IMG 4455

 

The next chapter, "Larger Model A Toy Cars" will be along soon.  Maybe those will be closer to 1/43?

 

This topic was modified 6 months ago 2 times by David H

Karl Schnelle, Ed Glorius, David Green and 5 people liked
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Jack Dodds
(@jack-dodds)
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Joined: 2 years ago
Posts: 6637
 

Very cool little survivors!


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John Kuvakas
(@jkuvakas)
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Joined: 2 years ago
Posts: 3830
 

An excellent posting, David. Thanks!

John Kuvakas
Warrenton, VA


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David H
(@d-m-holcombe)
Trusted Member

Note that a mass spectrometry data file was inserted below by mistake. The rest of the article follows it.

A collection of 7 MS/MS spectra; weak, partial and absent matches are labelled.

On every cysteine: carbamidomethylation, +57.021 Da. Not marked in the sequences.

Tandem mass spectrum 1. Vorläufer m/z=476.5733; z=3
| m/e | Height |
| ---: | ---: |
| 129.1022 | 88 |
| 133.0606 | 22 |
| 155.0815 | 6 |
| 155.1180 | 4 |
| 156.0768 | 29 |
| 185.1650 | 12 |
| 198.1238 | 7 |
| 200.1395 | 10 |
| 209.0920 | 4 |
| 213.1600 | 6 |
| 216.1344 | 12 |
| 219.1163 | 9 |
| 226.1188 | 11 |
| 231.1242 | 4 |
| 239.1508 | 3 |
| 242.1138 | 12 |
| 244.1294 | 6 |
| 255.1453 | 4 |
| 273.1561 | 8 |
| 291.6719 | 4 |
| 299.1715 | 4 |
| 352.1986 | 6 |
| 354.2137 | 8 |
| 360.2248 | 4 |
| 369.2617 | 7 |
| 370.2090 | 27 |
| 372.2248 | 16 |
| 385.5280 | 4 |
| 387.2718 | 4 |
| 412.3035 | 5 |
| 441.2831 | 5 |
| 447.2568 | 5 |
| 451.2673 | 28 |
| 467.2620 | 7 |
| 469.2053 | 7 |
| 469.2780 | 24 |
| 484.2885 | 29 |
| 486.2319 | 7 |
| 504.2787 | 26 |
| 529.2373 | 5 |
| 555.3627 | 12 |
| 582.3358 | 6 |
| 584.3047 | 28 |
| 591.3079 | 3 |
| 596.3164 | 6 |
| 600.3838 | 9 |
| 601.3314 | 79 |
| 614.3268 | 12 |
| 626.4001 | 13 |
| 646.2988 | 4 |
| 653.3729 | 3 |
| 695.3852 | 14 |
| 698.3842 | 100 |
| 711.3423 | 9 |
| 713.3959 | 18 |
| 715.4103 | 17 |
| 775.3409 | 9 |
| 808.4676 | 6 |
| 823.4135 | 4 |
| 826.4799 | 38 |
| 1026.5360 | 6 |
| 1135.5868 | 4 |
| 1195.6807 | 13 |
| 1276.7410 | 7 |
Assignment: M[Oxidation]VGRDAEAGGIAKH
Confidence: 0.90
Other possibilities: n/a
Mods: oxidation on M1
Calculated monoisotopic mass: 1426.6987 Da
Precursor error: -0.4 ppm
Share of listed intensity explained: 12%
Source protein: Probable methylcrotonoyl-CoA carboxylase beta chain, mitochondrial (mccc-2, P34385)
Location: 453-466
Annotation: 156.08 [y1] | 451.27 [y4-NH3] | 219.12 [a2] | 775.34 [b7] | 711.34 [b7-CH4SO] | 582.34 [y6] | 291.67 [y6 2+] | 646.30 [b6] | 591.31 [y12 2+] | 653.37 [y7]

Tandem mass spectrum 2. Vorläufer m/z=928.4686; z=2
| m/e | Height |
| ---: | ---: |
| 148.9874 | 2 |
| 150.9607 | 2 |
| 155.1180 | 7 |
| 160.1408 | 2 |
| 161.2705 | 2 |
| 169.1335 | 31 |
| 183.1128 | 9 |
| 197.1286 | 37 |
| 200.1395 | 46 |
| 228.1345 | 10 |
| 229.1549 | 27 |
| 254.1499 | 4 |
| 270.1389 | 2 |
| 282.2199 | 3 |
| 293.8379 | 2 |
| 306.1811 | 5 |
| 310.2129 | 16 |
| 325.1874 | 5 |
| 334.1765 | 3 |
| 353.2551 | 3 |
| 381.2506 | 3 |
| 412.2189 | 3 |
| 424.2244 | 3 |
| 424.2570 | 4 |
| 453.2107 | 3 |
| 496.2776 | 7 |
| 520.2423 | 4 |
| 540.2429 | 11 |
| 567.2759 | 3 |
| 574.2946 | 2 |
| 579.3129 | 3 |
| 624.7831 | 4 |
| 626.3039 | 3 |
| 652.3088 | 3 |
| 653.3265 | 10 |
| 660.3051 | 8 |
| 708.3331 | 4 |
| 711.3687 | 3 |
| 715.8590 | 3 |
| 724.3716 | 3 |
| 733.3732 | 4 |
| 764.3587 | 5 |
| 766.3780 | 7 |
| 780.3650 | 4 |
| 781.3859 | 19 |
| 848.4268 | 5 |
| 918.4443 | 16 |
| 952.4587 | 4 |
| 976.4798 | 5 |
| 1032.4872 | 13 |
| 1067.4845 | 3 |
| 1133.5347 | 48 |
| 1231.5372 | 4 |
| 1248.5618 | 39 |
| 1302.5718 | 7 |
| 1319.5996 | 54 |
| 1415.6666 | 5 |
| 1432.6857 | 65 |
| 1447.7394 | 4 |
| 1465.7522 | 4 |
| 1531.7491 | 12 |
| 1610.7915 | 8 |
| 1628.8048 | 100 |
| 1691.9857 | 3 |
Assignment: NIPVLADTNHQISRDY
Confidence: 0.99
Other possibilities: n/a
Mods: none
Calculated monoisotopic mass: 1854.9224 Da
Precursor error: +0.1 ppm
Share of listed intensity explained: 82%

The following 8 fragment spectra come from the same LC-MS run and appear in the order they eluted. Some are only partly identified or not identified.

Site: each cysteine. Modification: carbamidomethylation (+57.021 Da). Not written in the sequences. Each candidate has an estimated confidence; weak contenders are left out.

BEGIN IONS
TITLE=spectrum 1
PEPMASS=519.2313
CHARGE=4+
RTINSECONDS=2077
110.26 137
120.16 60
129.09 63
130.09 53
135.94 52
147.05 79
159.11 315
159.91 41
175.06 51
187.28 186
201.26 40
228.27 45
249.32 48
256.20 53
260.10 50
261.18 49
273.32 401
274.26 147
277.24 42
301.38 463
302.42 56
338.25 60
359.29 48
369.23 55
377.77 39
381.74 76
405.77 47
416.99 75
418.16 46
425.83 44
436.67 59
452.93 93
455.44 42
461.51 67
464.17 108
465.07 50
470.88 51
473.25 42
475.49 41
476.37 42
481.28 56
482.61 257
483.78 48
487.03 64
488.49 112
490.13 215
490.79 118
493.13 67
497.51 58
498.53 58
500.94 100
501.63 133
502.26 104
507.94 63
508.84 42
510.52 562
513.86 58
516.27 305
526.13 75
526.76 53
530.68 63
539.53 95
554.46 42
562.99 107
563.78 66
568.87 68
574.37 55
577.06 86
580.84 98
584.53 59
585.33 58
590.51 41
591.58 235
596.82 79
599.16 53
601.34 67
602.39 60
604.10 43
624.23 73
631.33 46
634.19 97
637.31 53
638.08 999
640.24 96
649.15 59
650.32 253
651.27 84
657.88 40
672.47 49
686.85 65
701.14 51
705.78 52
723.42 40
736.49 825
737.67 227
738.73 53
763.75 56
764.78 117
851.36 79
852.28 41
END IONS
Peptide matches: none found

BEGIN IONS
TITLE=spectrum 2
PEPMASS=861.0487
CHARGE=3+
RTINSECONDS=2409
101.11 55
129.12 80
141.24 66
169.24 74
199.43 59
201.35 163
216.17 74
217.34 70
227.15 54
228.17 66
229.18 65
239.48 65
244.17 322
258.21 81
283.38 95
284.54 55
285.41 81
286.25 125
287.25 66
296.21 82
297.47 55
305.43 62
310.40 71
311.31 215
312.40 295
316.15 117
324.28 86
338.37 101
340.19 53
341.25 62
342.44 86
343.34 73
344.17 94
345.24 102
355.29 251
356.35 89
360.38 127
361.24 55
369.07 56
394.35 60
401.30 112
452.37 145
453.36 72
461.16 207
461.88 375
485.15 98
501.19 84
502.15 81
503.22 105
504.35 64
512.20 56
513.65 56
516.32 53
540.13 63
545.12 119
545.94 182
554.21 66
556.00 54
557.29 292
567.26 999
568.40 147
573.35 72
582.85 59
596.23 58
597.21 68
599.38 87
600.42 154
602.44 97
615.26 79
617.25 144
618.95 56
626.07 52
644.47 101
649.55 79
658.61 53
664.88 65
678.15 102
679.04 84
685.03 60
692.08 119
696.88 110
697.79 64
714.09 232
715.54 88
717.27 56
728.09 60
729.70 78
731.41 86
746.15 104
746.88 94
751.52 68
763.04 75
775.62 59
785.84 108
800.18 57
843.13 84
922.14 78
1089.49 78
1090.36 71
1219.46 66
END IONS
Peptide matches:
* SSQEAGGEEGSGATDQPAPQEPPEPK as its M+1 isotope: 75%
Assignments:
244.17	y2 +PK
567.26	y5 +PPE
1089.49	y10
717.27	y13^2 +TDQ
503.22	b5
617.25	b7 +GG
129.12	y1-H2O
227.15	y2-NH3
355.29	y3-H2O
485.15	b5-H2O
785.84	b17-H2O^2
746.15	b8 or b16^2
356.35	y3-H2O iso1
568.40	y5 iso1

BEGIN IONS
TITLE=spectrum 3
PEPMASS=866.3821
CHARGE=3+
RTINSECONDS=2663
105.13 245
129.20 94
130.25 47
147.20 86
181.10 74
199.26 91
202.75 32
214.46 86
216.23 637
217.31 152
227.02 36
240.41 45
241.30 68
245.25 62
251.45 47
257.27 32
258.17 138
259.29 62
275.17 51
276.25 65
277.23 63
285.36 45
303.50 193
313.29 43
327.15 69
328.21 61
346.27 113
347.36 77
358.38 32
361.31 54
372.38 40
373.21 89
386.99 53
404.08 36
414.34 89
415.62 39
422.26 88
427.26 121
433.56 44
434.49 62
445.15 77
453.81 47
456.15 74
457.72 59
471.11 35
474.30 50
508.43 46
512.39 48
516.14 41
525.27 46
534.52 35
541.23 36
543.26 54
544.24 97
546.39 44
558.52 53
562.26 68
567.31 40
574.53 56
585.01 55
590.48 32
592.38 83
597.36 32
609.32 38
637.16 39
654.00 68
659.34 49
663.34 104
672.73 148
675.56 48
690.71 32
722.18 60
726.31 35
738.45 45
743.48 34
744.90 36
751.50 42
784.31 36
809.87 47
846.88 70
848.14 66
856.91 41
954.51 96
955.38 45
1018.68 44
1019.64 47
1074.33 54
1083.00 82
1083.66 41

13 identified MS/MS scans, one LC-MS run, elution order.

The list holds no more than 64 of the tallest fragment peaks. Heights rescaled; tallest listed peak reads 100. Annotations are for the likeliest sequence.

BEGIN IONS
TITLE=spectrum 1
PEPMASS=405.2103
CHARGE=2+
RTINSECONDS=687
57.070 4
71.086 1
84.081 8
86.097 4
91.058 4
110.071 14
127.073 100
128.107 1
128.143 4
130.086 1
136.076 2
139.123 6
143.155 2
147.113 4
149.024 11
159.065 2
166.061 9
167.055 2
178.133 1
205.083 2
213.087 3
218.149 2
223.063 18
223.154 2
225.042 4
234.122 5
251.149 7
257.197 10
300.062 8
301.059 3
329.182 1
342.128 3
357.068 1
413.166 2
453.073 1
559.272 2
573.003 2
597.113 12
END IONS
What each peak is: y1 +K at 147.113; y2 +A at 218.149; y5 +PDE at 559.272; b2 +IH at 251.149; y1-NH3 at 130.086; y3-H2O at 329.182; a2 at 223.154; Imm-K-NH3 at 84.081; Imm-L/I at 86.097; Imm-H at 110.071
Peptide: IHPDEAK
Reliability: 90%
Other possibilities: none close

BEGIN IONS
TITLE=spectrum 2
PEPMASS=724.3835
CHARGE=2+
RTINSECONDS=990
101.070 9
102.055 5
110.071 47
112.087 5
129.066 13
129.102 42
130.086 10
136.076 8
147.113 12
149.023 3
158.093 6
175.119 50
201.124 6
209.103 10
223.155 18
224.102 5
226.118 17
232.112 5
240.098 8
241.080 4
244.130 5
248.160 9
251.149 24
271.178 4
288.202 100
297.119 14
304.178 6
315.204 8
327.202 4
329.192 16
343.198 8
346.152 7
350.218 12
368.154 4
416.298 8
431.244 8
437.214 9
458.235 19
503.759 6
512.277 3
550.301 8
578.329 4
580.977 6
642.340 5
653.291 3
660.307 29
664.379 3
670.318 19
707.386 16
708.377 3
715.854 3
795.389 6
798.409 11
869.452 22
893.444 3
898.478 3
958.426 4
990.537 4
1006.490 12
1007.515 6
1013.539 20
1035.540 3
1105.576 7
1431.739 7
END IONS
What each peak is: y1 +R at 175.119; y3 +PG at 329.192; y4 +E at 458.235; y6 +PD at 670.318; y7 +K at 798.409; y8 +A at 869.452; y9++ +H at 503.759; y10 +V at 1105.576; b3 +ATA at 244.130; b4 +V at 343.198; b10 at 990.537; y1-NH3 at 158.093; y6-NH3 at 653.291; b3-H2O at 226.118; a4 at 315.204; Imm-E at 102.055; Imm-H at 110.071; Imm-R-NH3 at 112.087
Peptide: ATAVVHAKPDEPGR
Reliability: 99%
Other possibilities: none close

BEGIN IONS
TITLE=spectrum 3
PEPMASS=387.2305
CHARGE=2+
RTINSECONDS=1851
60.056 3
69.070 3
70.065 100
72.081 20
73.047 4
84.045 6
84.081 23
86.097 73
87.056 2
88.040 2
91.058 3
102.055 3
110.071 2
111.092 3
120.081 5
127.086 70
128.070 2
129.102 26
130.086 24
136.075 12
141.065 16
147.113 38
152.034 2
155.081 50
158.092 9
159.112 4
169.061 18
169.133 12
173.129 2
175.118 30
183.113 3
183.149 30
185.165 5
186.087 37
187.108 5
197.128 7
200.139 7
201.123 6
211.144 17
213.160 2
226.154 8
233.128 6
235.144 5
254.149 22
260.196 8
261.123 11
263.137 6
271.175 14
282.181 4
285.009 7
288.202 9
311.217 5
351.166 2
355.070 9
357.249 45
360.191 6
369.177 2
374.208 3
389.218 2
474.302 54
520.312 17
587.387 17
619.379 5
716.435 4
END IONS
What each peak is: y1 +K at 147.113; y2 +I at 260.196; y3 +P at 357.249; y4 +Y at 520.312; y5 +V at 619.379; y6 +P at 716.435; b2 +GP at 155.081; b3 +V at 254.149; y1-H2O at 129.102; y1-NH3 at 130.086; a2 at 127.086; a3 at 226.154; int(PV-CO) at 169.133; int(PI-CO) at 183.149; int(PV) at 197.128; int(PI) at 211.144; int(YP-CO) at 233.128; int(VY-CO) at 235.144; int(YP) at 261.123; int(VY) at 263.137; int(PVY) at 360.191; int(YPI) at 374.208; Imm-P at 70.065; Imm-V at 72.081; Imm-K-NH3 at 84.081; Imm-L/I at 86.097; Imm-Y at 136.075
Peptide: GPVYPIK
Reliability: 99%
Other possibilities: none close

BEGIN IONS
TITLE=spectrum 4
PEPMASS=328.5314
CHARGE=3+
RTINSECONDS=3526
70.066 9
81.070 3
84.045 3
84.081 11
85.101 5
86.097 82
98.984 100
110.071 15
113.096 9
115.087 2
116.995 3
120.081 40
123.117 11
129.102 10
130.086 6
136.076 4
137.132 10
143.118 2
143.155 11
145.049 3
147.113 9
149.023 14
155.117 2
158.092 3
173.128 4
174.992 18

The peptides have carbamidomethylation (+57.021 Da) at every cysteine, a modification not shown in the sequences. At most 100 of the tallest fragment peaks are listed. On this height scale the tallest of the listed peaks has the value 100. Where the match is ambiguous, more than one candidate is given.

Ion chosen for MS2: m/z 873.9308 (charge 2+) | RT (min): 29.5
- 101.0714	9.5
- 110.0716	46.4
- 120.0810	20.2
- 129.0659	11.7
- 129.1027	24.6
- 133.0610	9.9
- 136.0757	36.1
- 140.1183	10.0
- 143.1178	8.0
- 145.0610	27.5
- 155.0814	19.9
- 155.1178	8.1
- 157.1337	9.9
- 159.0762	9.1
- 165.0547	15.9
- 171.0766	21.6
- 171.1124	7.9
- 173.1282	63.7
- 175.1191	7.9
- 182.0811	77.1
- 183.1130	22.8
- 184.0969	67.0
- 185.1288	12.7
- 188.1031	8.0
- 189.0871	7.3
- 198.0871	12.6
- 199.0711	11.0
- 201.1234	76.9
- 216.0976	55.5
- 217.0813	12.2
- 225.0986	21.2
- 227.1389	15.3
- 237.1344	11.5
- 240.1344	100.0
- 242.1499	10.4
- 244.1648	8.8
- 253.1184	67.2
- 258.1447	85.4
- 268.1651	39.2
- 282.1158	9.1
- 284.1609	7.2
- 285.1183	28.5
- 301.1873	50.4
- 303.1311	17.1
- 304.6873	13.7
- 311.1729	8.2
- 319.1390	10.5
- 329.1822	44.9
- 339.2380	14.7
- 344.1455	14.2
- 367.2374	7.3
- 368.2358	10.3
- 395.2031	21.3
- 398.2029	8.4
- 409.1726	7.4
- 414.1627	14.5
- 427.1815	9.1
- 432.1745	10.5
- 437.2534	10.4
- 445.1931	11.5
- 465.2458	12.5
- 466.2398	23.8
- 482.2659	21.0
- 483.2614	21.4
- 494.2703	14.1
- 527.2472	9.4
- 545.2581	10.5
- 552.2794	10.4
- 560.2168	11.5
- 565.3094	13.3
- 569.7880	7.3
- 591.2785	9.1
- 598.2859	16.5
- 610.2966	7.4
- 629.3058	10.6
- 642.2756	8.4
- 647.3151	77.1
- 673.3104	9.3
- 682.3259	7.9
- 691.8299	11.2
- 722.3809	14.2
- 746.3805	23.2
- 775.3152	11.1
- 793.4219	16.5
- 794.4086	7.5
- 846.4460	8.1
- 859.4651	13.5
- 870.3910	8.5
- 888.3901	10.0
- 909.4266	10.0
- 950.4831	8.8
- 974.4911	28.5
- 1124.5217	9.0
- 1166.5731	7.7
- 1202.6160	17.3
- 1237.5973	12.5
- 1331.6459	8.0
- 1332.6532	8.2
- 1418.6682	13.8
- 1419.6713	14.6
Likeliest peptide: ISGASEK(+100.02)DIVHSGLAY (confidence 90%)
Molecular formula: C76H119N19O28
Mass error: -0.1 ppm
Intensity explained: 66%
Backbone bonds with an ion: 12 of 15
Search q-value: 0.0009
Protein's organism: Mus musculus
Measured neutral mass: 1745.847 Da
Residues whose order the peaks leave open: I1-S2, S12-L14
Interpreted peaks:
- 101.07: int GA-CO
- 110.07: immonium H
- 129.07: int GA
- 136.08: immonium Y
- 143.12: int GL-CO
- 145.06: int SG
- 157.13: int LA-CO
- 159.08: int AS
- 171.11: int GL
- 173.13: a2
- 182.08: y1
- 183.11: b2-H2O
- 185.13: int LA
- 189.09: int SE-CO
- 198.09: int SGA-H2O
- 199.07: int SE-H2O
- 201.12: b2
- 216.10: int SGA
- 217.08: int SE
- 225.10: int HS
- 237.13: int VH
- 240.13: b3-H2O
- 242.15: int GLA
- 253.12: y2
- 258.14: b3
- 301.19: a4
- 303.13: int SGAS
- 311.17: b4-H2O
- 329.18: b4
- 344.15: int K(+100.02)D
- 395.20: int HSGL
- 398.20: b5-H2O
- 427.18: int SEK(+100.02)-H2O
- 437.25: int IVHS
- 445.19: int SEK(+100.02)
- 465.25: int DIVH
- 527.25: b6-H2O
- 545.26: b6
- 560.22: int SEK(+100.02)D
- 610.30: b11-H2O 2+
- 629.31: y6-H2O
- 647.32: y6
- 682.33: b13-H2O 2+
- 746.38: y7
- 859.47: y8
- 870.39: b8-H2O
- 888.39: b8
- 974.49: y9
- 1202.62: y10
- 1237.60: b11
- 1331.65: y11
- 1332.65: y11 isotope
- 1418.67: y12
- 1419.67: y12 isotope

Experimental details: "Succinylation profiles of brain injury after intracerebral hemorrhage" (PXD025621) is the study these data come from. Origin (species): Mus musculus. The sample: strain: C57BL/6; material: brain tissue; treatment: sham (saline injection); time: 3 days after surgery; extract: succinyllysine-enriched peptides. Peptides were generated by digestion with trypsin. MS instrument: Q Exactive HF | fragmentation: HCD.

Joined: 1 year ago
Posts: 1661
Topic starter  

  The Model A Ford introduced in 1928 saved Ford's automotive future, and Tootsie Toy also reaped rewards.  While Ford attempted to control images of their car, other companies got involved.  Here are two examples from my holdings:

IMG 4464
IMG 4461
IMG 4463
IMG 4466 (2)
IMG 4467 (2)

  These are both larger than the Tootsie Toy models, and the Tootsie Toys are more highly detailed.  Perhaps a major reason for that is that both the larger cars are made of cast iron (except for their steel wheels).  None of these have been restored.

IMG 4469 (2)

  Thirty years after these toys were produced, the Model A Ford came back to life with the Hubley Company introducing the first of what became a line of seven Model A kits, much larger in the scale most commonly identified as 1/20.  I have three of the seven, constructed several years ago.

IMG 4415
IMG 4419
IMG 4422

 The Model A Club of America site has this history of the Hubley models at  https://www.mafca.com/hub_history.html

    "About 1960, the Hubley Company of Pennsylvania manufactured and sold accurate 1:20 scale metal replicas of Model A Fords, Chevrolets and Packards. There were seven Model "A" Ford body styles available:  Station Wagon, Victoria, Roadster, Roadster Pickup, Phaeton, Town Sedan, and Coupe.